Are you GDPR Compliant?
General Data Protection Regulation or GDPR, have overhauled how businesses process and handle data, which became the Law on 25th May 2018.
Why? Because if you are not compliant now, you could be operating illegally.
We have taken several of our clients through this process, with over 40 control documents adopted for their businesses so that you don’t have to write these from scratch.
Some GDPR Don’ts…….
Use information for a different purpose other than that for which it was obtained without the consent of the person who gave it, or advice from the Data Protection Officer or equivalent.
Disclose information to other staff members unless the use of that information is within their authorised duties.
Take personal information out of the office unless we have to for work reasons.
Leave confidential information on the printer but if we find it, we put the copies in confidential waste bins.
Send files to your personal email account as this is a breach of the Data Protection Act 1998.
Put information about individuals on the internet without specific and informed permission. (This would be considered an international transfer of personal data. Thus, the data protection rights may not be equivalent to those within the EU).
Give out personal information over the phone or in person until such a time that we can confirm the identity of the caller.
Include any sensitive personal information in any email message.
Forward email messages containing personal information without consent unless it has been encrypted, password-protected or sent via a secure communications channel.
Complete Expert and Professional service to implement GDPR Compliance!
Audit – Review- Implement – Monitor
- We conduct a review of your current compliance against GDPR requirements.
- Review your existing Policies, Procedures and Controls against the requirements of GDPR and provide all documentation necessary.
- We will then provide a detailed report as to what needs to be done to be GDPR Compliant.
Some common questions asked…….
In order to be compliant does the software I use or company producing it need to be GDPR compliant?
In short – Yes, GDPR is a process, your Supplier (Inbound Service providers) needs to provide assurance they hold and process your data legally & securely – just as you need to assure your Clients (Outbound Services).
What is the difference between a regulation and a directive?
A regulation is a binding legislative act. It must be applied in its entirety across the EU, while a directive is a legislative act that sets out a goal that all EU countries must achieve. However, it is up to the individual countries to decide how. It is important to note that the GDPR is a regulation (Law), in contrast the previous legislation, which is a directive.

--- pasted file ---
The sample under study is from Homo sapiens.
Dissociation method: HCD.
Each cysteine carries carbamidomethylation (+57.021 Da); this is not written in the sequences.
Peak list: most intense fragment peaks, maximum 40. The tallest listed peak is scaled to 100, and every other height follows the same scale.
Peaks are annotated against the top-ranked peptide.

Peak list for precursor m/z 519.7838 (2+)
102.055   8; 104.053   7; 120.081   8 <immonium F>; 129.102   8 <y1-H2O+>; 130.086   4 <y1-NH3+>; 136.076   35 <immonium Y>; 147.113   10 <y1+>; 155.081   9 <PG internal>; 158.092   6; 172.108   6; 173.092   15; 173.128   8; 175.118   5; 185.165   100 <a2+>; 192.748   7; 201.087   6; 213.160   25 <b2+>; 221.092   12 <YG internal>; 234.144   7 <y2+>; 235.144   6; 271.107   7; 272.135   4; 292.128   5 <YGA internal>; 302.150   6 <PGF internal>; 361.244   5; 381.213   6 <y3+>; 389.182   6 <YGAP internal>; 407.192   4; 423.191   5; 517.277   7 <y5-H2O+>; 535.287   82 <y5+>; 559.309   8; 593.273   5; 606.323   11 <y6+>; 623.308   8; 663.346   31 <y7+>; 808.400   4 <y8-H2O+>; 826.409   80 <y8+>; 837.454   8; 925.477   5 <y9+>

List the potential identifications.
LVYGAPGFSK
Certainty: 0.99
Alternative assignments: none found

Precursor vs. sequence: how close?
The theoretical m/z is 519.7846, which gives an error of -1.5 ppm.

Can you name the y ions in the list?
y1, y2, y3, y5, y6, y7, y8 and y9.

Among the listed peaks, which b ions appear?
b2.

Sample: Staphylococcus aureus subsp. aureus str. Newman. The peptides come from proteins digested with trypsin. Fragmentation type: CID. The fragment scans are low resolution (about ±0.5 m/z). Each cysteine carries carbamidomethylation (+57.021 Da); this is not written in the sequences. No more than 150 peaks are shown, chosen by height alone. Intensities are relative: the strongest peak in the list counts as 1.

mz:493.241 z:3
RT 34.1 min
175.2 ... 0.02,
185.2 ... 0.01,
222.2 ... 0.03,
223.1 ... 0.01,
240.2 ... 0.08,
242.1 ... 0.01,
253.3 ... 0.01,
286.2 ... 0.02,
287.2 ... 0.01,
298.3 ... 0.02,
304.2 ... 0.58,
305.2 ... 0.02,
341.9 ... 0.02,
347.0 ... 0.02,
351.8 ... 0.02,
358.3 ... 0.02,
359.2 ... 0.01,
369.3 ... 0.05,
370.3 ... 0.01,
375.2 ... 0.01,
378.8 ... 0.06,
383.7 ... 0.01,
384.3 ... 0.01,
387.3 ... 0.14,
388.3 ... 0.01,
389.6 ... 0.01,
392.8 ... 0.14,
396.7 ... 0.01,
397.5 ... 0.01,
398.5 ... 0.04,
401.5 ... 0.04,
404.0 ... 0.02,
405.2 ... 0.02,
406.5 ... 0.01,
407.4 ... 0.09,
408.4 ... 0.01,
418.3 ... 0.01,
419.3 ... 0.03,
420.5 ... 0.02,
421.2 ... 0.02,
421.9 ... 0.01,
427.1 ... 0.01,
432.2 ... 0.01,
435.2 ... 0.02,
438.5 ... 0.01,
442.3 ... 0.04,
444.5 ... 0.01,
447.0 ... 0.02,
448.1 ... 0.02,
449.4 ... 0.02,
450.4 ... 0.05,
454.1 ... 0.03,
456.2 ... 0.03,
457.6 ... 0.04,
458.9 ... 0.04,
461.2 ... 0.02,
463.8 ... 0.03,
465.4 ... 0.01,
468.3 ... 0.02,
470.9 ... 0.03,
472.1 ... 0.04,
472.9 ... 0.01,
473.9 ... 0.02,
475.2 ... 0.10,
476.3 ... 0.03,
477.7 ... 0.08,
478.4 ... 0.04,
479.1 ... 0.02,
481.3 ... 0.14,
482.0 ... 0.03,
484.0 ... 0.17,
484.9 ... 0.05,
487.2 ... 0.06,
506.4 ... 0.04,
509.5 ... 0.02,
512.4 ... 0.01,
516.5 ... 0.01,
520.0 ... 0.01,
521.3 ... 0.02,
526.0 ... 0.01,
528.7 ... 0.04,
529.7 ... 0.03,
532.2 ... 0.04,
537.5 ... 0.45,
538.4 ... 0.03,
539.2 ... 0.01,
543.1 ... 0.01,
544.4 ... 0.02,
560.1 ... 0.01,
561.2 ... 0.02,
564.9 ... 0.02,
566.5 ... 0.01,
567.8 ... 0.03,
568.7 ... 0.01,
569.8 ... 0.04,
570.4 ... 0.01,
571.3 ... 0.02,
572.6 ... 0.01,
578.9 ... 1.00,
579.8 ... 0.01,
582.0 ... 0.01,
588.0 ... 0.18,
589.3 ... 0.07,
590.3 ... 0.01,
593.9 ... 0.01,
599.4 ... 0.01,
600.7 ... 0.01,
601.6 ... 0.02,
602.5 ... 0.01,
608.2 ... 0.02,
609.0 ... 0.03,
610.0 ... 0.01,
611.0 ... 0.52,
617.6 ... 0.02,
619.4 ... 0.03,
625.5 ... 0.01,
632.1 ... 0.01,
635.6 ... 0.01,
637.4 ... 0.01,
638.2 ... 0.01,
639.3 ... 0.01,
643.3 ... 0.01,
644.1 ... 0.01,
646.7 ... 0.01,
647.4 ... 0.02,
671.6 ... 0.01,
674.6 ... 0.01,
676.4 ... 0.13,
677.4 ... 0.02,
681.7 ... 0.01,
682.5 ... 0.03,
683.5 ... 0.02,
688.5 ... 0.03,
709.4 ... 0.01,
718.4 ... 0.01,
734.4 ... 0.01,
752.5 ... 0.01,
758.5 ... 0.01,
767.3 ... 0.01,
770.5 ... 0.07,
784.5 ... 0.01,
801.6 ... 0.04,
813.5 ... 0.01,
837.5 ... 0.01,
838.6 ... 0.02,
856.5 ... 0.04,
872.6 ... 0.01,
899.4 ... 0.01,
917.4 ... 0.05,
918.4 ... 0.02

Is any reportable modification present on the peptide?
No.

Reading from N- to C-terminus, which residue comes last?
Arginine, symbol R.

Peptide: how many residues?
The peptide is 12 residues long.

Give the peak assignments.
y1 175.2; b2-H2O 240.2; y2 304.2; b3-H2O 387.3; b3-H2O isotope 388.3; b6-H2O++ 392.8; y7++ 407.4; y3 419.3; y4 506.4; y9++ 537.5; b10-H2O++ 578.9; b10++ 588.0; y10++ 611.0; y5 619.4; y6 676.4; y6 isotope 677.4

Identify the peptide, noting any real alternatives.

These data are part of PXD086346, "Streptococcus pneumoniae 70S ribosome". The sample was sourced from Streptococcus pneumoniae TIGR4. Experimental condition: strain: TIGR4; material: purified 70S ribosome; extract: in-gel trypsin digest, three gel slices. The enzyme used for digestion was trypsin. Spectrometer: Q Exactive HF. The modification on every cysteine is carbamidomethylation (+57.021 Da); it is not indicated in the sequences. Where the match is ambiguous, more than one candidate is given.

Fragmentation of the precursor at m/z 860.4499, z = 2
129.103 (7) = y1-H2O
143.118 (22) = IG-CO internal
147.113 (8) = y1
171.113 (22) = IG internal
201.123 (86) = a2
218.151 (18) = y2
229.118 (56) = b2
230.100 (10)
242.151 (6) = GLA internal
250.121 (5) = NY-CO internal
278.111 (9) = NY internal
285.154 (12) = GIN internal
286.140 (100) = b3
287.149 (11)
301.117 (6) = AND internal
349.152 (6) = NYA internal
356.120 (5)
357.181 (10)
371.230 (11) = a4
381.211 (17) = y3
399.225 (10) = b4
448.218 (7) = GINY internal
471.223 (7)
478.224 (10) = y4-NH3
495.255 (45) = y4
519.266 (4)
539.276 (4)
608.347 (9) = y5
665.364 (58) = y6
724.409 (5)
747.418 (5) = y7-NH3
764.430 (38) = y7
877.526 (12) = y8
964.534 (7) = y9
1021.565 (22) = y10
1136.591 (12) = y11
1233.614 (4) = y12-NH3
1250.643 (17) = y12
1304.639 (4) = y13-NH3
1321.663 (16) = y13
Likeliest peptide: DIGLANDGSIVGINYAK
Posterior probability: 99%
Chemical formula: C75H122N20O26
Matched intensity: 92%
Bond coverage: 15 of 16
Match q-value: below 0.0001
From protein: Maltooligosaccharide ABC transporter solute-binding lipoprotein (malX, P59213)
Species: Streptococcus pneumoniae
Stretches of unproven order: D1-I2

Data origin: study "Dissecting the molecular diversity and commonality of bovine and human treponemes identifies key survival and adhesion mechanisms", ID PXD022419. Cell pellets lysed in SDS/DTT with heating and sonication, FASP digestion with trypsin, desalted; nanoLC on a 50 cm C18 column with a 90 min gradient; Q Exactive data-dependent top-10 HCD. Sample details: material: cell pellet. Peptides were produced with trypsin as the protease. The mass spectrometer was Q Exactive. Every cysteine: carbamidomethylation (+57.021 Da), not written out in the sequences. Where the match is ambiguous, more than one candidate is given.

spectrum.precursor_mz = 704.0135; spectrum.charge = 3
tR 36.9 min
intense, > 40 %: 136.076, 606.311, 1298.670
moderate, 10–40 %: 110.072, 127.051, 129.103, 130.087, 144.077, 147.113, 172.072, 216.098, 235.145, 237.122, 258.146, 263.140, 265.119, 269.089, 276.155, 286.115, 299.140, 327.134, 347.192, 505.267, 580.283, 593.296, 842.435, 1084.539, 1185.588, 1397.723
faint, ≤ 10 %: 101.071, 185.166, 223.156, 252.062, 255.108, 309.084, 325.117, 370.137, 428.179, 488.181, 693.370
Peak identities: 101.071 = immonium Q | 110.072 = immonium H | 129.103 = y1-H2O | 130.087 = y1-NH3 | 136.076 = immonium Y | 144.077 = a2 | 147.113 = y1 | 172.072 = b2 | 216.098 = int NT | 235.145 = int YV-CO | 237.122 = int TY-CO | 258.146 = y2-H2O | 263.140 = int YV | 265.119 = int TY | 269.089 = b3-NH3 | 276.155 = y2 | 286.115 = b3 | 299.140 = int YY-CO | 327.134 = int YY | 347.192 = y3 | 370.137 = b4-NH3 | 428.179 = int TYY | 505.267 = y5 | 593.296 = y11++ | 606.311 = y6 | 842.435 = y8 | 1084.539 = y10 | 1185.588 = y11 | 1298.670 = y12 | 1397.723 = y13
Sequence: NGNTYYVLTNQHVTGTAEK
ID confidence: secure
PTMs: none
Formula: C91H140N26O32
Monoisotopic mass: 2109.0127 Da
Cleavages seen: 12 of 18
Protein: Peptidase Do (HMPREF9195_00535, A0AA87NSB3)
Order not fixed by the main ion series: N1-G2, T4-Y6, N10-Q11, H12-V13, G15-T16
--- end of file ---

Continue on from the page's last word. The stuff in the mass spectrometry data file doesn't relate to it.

When is the GDPR coming into effect?
The GDPR was approved and adopted by the EU Parliament in April 2016. The regulation will take effect after a two-year transition period and, unlike a Directive it does not require any enabling legislation to be passed by government; meaning it came in force on 25th May 2018.
In light of an uncertain ‘Brexit’ – Should I still continue with GDPR planning and preparation?
If you process data about individuals in the context of selling goods or services to citizens in other EU countries then you will need to comply with the GDPR, irrespective as to whether or not you the UK retains the GDPR post-Brexit.
Who does the GDPR affect?
The GDPR not only applies to organisations located within the EU but it will also apply to organisations located outside of the EU if they offer goods or services to, or monitor the behavior of, EU data subjects. It applies to all companies processing and holding the personal data of data subjects residing in the European Union, regardless of the company’s location.
What are the penalties for non-compliance?
Organizations can be fined up to 4% of annual global turnover for breaching GDPR or €20 Million. This is the maximum fine that can be imposed for the most serious infringements e.g. not having sufficient customer consent to process data or violating the core of Privacy by Design concepts. There is a tiered approach to fines e.g. a company can be fined 2% for not having their records in order (article 28), not notifying the supervising authority and data subject about a breach or not conducting impact assessment. It is important to note that these rules apply to both controllers (Person Responsible) and processors (Persons using the data) — meaning ‘clouds’ will not be exempt from GDPR enforcement.
What constitutes personal data?
Any information related to a natural person or ‘Data Subject’, that can be used to directly or indirectly identify the person. It can be anything from a name, a photo, an email address, bank details, posts on social networking websites, medical information, or a computer IP address.